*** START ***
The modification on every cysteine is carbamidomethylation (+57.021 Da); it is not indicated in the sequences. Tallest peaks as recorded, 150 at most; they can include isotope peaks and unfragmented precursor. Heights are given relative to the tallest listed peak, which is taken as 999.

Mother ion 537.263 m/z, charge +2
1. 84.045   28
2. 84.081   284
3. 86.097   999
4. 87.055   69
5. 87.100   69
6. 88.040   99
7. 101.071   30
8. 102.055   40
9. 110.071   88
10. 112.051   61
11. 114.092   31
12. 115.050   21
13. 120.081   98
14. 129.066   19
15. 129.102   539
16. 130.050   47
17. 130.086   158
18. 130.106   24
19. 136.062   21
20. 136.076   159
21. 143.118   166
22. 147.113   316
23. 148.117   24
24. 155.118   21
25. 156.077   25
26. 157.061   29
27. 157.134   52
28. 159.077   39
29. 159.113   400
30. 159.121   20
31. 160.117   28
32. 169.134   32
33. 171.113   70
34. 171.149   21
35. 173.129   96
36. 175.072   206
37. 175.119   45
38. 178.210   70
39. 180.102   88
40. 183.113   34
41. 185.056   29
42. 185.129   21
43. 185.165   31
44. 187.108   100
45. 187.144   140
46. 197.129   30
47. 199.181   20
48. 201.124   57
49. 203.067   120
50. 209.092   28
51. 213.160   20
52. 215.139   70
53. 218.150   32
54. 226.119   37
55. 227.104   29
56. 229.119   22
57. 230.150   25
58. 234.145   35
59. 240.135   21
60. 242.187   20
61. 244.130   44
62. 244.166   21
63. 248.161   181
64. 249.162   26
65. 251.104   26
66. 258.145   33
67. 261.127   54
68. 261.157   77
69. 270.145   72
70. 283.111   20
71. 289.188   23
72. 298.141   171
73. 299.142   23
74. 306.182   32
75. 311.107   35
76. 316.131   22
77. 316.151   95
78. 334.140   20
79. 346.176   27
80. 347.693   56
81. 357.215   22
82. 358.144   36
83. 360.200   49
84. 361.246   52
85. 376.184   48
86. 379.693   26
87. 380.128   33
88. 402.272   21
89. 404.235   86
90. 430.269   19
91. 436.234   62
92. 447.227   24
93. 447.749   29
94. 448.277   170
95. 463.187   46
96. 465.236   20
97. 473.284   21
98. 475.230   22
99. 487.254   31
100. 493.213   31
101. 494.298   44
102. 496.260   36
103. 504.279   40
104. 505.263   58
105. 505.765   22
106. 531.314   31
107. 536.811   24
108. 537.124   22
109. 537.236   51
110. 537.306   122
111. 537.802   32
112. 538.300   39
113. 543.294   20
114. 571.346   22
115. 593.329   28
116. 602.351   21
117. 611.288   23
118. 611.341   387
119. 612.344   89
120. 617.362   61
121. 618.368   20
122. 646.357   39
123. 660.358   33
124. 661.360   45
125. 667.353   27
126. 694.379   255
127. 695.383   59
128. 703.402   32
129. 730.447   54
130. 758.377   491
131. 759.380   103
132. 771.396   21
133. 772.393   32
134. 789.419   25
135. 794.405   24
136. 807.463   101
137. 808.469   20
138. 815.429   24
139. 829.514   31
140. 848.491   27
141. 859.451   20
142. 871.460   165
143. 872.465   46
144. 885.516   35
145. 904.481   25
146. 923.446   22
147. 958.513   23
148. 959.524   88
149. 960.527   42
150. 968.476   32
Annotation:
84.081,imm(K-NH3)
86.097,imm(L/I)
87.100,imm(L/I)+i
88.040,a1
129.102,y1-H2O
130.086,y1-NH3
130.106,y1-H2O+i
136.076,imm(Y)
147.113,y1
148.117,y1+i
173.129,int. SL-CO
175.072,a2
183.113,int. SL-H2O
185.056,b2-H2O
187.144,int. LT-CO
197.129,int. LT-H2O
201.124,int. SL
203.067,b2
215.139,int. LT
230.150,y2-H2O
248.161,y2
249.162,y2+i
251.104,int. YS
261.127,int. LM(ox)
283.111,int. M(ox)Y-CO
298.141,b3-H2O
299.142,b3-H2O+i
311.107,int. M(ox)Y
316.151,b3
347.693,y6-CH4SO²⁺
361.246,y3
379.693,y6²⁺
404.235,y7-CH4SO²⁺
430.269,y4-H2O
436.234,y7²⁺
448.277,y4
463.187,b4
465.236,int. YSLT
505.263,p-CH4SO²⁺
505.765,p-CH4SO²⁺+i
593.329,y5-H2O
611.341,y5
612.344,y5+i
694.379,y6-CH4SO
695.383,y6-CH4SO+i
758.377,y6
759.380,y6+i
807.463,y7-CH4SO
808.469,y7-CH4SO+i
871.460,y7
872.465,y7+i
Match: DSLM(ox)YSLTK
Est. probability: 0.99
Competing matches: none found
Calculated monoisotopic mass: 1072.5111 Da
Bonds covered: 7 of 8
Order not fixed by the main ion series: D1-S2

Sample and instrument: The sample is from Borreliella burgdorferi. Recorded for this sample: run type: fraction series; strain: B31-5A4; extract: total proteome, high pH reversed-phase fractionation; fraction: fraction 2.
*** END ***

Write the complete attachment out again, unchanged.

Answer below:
The modification on every cysteine is carbamidomethylation (+57.021 Da); it is not indicated in the sequences. Tallest peaks as recorded, 150 at most; they can include isotope peaks and unfragmented precursor. Heights are given relative to the tallest listed peak, which is taken as 999.

Mother ion 537.263 m/z, charge +2
1. 84.045   28
2. 84.081   284
3. 86.097   999
4. 87.055   69
5. 87.100   69
6. 88.040   99
7. 101.071   30
8. 102.055   40
9. 110.071   88
10. 112.051   61
11. 114.092   31
12. 115.050   21
13. 120.081   98
14. 129.066   19
15. 129.102   539
16. 130.050   47
17. 130.086   158
18. 130.106   24
19. 136.062   21
20. 136.076   159
21. 143.118   166
22. 147.113   316
23. 148.117   24
24. 155.118   21
25. 156.077   25
26. 157.061   29
27. 157.134   52
28. 159.077   39
29. 159.113   400
30. 159.121   20
31. 160.117   28
32. 169.134   32
33. 171.113   70
34. 171.149   21
35. 173.129   96
36. 175.072   206
37. 175.119   45
38. 178.210   70
39. 180.102   88
40. 183.113   34
41. 185.056   29
42. 185.129   21
43. 185.165   31
44. 187.108   100
45. 187.144   140
46. 197.129   30
47. 199.181   20
48. 201.124   57
49. 203.067   120
50. 209.092   28
51. 213.160   20
52. 215.139   70
53. 218.150   32
54. 226.119   37
55. 227.104   29
56. 229.119   22
57. 230.150   25
58. 234.145   35
59. 240.135   21
60. 242.187   20
61. 244.130   44
62. 244.166   21
63. 248.161   181
64. 249.162   26
65. 251.104   26
66. 258.145   33
67. 261.127   54
68. 261.157   77
69. 270.145   72
70. 283.111   20
71. 289.188   23
72. 298.141   171
73. 299.142   23
74. 306.182   32
75. 311.107   35
76. 316.131   22
77. 316.151   95
78. 334.140   20
79. 346.176   27
80. 347.693   56
81. 357.215   22
82. 358.144   36
83. 360.200   49
84. 361.246   52
85. 376.184   48
86. 379.693   26
87. 380.128   33
88. 402.272   21
89. 404.235   86
90. 430.269   19
91. 436.234   62
92. 447.227   24
93. 447.749   29
94. 448.277   170
95. 463.187   46
96. 465.236   20
97. 473.284   21
98. 475.230   22
99. 487.254   31
100. 493.213   31
101. 494.298   44
102. 496.260   36
103. 504.279   40
104. 505.263   58
105. 505.765   22
106. 531.314   31
107. 536.811   24
108. 537.124   22
109. 537.236   51
110. 537.306   122
111. 537.802   32
112. 538.300   39
113. 543.294   20
114. 571.346   22
115. 593.329   28
116. 602.351   21
117. 611.288   23
118. 611.341   387
119. 612.344   89
120. 617.362   61
121. 618.368   20
122. 646.357   39
123. 660.358   33
124. 661.360   45
125. 667.353   27
126. 694.379   255
127. 695.383   59
128. 703.402   32
129. 730.447   54
130. 758.377   491
131. 759.380   103
132. 771.396   21
133. 772.393   32
134. 789.419   25
135. 794.405   24
136. 807.463   101
137. 808.469   20
138. 815.429   24
139. 829.514   31
140. 848.491   27
141. 859.451   20
142. 871.460   165
143. 872.465   46
144. 885.516   35
145. 904.481   25
146. 923.446   22
147. 958.513   23
148. 959.524   88
149. 960.527   42
150. 968.476   32
Annotation:
84.081,imm(K-NH3)
86.097,imm(L/I)
87.100,imm(L/I)+i
88.040,a1
129.102,y1-H2O
130.086,y1-NH3
130.106,y1-H2O+i
136.076,imm(Y)
147.113,y1
148.117,y1+i
173.129,int. SL-CO
175.072,a2
183.113,int. SL-H2O
185.056,b2-H2O
187.144,int. LT-CO
197.129,int. LT-H2O
201.124,int. SL
203.067,b2
215.139,int. LT
230.150,y2-H2O
248.161,y2
249.162,y2+i
251.104,int. YS
261.127,int. LM(ox)
283.111,int. M(ox)Y-CO
298.141,b3-H2O
299.142,b3-H2O+i
311.107,int. M(ox)Y
316.151,b3
347.693,y6-CH4SO²⁺
361.246,y3
379.693,y6²⁺
404.235,y7-CH4SO²⁺
430.269,y4-H2O
436.234,y7²⁺
448.277,y4
463.187,b4
465.236,int. YSLT
505.263,p-CH4SO²⁺
505.765,p-CH4SO²⁺+i
593.329,y5-H2O
611.341,y5
612.344,y5+i
694.379,y6-CH4SO
695.383,y6-CH4SO+i
758.377,y6
759.380,y6+i
807.463,y7-CH4SO
808.469,y7-CH4SO+i
871.460,y7
872.465,y7+i
Match: DSLM(ox)YSLTK
Est. probability: 0.99
Competing matches: none found
Calculated monoisotopic mass: 1072.5111 Da
Bonds covered: 7 of 8
Order not fixed by the main ion series: D1-S2

Sample and instrument: The sample is from Borreliella burgdorferi. Recorded for this sample: run type: fraction series; strain: B31-5A4; extract: total proteome, high pH reversed-phase fractionation; fraction: fraction 2.